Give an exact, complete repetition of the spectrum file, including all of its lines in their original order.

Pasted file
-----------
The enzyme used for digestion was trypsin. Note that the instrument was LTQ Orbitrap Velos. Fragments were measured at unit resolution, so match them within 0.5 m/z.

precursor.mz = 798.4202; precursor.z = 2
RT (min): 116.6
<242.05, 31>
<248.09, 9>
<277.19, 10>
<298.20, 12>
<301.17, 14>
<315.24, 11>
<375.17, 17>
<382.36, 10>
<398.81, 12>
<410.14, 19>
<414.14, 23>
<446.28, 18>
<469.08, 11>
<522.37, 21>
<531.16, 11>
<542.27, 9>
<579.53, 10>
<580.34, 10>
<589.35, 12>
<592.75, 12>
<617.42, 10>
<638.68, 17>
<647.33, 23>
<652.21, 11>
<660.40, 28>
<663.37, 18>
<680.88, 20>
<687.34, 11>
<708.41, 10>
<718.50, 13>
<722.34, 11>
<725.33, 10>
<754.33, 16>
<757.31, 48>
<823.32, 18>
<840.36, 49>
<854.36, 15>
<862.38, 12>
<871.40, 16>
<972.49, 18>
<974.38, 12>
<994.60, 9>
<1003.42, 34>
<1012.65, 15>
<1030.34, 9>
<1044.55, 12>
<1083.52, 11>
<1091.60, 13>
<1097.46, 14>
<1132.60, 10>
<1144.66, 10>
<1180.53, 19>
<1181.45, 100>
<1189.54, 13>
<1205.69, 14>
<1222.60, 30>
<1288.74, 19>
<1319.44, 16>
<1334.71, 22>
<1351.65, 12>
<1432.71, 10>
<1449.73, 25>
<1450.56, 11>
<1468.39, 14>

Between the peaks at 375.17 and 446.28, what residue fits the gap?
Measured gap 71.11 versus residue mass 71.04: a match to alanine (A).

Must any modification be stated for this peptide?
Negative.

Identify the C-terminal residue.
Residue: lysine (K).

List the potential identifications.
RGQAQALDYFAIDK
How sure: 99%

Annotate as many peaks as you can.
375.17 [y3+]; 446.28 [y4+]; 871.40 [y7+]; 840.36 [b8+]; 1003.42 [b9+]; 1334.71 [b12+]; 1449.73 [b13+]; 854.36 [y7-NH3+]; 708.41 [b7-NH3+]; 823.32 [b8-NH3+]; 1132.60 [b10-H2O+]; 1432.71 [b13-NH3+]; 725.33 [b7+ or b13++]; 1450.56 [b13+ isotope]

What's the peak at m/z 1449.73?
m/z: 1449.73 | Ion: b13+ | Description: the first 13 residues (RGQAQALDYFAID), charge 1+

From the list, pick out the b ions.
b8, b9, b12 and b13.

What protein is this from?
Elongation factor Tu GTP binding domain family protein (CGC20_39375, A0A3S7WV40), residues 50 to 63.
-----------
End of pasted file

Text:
The enzyme used for digestion was trypsin. Note that the instrument was LTQ Orbitrap Velos. Fragments were measured at unit resolution, so match them within 0.5 m/z.

precursor.mz = 798.4202; precursor.z = 2
RT (min): 116.6
<242.05, 31>
<248.09, 9>
<277.19, 10>
<298.20, 12>
<301.17, 14>
<315.24, 11>
<375.17, 17>
<382.36, 10>
<398.81, 12>
<410.14, 19>
<414.14, 23>
<446.28, 18>
<469.08, 11>
<522.37, 21>
<531.16, 11>
<542.27, 9>
<579.53, 10>
<580.34, 10>
<589.35, 12>
<592.75, 12>
<617.42, 10>
<638.68, 17>
<647.33, 23>
<652.21, 11>
<660.40, 28>
<663.37, 18>
<680.88, 20>
<687.34, 11>
<708.41, 10>
<718.50, 13>
<722.34, 11>
<725.33, 10>
<754.33, 16>
<757.31, 48>
<823.32, 18>
<840.36, 49>
<854.36, 15>
<862.38, 12>
<871.40, 16>
<972.49, 18>
<974.38, 12>
<994.60, 9>
<1003.42, 34>
<1012.65, 15>
<1030.34, 9>
<1044.55, 12>
<1083.52, 11>
<1091.60, 13>
<1097.46, 14>
<1132.60, 10>
<1144.66, 10>
<1180.53, 19>
<1181.45, 100>
<1189.54, 13>
<1205.69, 14>
<1222.60, 30>
<1288.74, 19>
<1319.44, 16>
<1334.71, 22>
<1351.65, 12>
<1432.71, 10>
<1449.73, 25>
<1450.56, 11>
<1468.39, 14>

Between the peaks at 375.17 and 446.28, what residue fits the gap?
Measured gap 71.11 versus residue mass 71.04: a match to alanine (A).

Must any modification be stated for this peptide?
Negative.

Identify the C-terminal residue.
Residue: lysine (K).

List the potential identifications.
RGQAQALDYFAIDK
How sure: 99%

Annotate as many peaks as you can.
375.17 [y3+]; 446.28 [y4+]; 871.40 [y7+]; 840.36 [b8+]; 1003.42 [b9+]; 1334.71 [b12+]; 1449.73 [b13+]; 854.36 [y7-NH3+]; 708.41 [b7-NH3+]; 823.32 [b8-NH3+]; 1132.60 [b10-H2O+]; 1432.71 [b13-NH3+]; 725.33 [b7+ or b13++]; 1450.56 [b13+ isotope]

What's the peak at m/z 1449.73?
m/z: 1449.73 | Ion: b13+ | Description: the first 13 residues (RGQAQALDYFAID), charge 1+

From the list, pick out the b ions.
b8, b9, b12 and b13.

What protein is this from?
Elongation factor Tu GTP binding domain family protein (CGC20_39375, A0A3S7WV40), residues 50 to 63.